Recently I had the opportunity to fly to China to participate in the Donghu Forum on Green Development and Global Governance. Some of you are likely thinking to yourself: “He is flying to China to talk about green development? What a hypocrite!” This is an understandable reaction. I pride myself in being a sincere climate activist. But my carbon footprint for the round trip flight was about 1.32 metric tons of CO2e. Isn’t this the very essence of liberal climate hypocrisy?
This is a familiar refrain. “Look at Leondardo DiCaprio (or Gore, or Goodall, or McKibben). He jets around the planet while trying to convince people to care about global warming. What a hypocrite!” I’ve thought a lot about this over the last decade and I’ve come to realize that determining hypocrisy is not as straightforward as people tend to think.
Here is my claim—one which I develop in more detail in the final chapter of my climate ethics book, Riders in the Storm: hypocrisy does not solely or even largely depend upon consistency. But why, you might ask? Why isn’t hypocrisy merely a matter of consistency? After all, isn’t hypocrisy defined by the fact that there is a “gap” between one’s actions and one’s stated beliefs? To be perfectly direct, “No.” This is not an adequate understanding of hypocrisy. It is true that people who have strong moral convictions ought to hold themselves to the same moral standards that they advocate. And I do take considerable steps to try to “walk” what I “talk.” (For more on this see my recent blog post.) But the existence of a gap between actions and beliefs does not necessarily a hypocrite make.
The English word “hypocrisy” is rooted in the ancient Greek word hypokrisia, which means to play a part, as on stage. As the ethicist Tom Regan notes, the contemporary meaning of the word retains this etymology: “Hypocrites are people who play a part. They represent themselves as being better than they are. Although hypocrisy is a form of deception, not all forms of deception involve hypocrisy.” This explanation distinguishes deception from hypocrisy, where one is merely “playing a part” or “giving lip service.” Failing to live up to one’s moral ideals (e.g., green development) does not, by itself, prove moral hypocrisy but rather indicates moral finitude. Indeed, those who pursue moral ideals that are not fully achievable will always, by definition, have a gap between their actions and their beliefs. But those who take real, concrete steps to asymptotically move closer toward their moral ideals are not hypocrites. They are not merely playing a part or giving lip service. Rather, those who earnestly pursue but fail to fully achieve their moral ideals are simply morally finite.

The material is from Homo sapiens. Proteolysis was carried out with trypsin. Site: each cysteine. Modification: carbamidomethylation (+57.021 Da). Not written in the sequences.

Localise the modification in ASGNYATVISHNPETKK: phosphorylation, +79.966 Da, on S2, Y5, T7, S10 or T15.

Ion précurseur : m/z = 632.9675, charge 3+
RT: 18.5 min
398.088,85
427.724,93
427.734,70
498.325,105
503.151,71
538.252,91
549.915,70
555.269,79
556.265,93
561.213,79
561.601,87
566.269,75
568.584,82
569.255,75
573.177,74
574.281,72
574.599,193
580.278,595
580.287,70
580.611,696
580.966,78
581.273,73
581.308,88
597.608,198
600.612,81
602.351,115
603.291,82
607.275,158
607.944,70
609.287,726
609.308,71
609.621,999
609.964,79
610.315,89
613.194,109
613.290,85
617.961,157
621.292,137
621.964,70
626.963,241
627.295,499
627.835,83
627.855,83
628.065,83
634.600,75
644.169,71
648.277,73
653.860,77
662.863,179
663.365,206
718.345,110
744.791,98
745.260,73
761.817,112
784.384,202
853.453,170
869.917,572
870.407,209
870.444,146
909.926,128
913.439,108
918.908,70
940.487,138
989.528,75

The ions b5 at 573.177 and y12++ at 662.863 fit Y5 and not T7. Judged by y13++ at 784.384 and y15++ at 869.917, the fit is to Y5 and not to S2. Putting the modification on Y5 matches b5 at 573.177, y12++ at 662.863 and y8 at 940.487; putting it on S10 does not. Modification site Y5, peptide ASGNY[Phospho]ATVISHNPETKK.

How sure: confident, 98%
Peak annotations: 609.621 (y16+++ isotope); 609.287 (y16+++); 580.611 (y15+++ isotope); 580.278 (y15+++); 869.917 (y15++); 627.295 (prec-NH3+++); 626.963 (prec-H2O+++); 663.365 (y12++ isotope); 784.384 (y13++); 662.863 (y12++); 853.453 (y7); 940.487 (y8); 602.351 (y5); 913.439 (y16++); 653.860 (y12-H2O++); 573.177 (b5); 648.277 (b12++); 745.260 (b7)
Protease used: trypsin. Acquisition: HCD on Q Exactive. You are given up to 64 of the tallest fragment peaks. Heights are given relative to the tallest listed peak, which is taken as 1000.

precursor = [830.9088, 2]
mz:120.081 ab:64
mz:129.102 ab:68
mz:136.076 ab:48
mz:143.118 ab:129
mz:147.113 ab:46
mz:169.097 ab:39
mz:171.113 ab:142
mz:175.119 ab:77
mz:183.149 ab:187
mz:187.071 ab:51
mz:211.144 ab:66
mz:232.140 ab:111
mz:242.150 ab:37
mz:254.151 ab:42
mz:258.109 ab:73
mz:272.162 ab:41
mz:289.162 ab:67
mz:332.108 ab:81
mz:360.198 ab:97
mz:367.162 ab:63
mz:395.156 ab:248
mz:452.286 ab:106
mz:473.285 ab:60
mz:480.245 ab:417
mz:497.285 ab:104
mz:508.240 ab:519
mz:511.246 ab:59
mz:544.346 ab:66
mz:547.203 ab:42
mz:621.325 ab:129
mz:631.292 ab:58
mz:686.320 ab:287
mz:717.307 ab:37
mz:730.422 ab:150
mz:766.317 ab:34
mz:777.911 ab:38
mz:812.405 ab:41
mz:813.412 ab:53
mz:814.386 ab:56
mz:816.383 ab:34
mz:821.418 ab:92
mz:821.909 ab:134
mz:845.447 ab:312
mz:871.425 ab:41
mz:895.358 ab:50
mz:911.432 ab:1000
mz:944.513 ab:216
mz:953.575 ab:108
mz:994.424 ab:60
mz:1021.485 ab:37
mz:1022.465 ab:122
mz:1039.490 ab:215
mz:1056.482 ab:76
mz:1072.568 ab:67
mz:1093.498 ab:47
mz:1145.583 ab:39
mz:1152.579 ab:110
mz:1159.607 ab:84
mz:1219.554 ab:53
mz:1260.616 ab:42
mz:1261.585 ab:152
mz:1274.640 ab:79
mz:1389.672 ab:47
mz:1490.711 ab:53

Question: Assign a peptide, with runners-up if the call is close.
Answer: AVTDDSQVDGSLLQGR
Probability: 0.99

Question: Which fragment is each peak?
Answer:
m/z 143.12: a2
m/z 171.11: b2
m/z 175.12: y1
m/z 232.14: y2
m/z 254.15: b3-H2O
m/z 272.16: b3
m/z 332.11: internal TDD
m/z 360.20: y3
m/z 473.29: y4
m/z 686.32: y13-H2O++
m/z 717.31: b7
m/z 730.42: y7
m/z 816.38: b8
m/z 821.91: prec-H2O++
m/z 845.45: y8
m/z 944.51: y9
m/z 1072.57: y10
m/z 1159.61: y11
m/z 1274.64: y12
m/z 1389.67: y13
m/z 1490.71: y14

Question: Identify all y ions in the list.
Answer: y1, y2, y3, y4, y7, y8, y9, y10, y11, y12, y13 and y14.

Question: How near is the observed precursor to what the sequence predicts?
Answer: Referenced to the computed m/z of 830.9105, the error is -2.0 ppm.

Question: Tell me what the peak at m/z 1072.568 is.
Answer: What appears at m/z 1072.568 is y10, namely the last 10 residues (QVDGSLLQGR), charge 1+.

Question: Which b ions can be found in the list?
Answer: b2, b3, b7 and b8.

Let’s return to my trip to China. To know whether this was hypocrisy cannot be determined merely by looking at whether my actions (“walk”) were consistent with my believes (“talk”). Rather, the question is whether I have reason to believe that by making the trip I’ll move closer to achieving the moral ideals about which I say that I care. It is this, and not merely the seeming inconsistency, that would determine hypocrisy. Now, I can’t say that my contribution to the conference was utterly decisive, but I have some reason to believe that the trip made a difference. I was among the only ethicists at a climate change conference with mid-level politicians from the most populous country in the world. I had conversations with many people who had never heard of or thought about environmental ethics. These conversations may, just maybe, make some small difference in the long run. At least that is my hope.
Anyone pursuing their moral ideals in an imperfect world will be participating in what they condemn. But this does not make them a hypocrite. We have no choice but to participate in unjust, unsustainable systems even as we attempt to overcome them. As Naomi Oreskes once noted, “people in the North wore clothes made of cotton picked by slaves. But that did not make them hypocrites when they joined the abolition movement. It just meant that they were also part of the slave economy, and they knew it. That is why they acted to change the system, not just their clothes.”
Ralph Waldo Emerson wisely noted that “a foolish consistency is the hobgoblin of little minds.” I’ve come to the conclusion that most people who accuse others of hypocrisy are guilty of this fallacy. If I say that I care about transitioning to a clean energy economy, then I should spend my time and talent trying to bring that reality about. There will always be a gap between my beliefs (moral ideal) and my actions. Moral ideals are never fully achievable. There is always more to be done. But the existence of this gap does not mean I’m automatically a hypocrite. Rather, it means that I’m morally finite. Moral perfection is not possible, but that does not mean that moral hypocrisy is inevitable. So, be a bit more hesitant before judging others supposed hypocrisy. Be careful of advocating a foolish consistency.
For a more developed discussion of moral idealism, realism, and hyocrisy, see chapter 6 of Riders in the Storm: Ethics in an Age of Climate Change.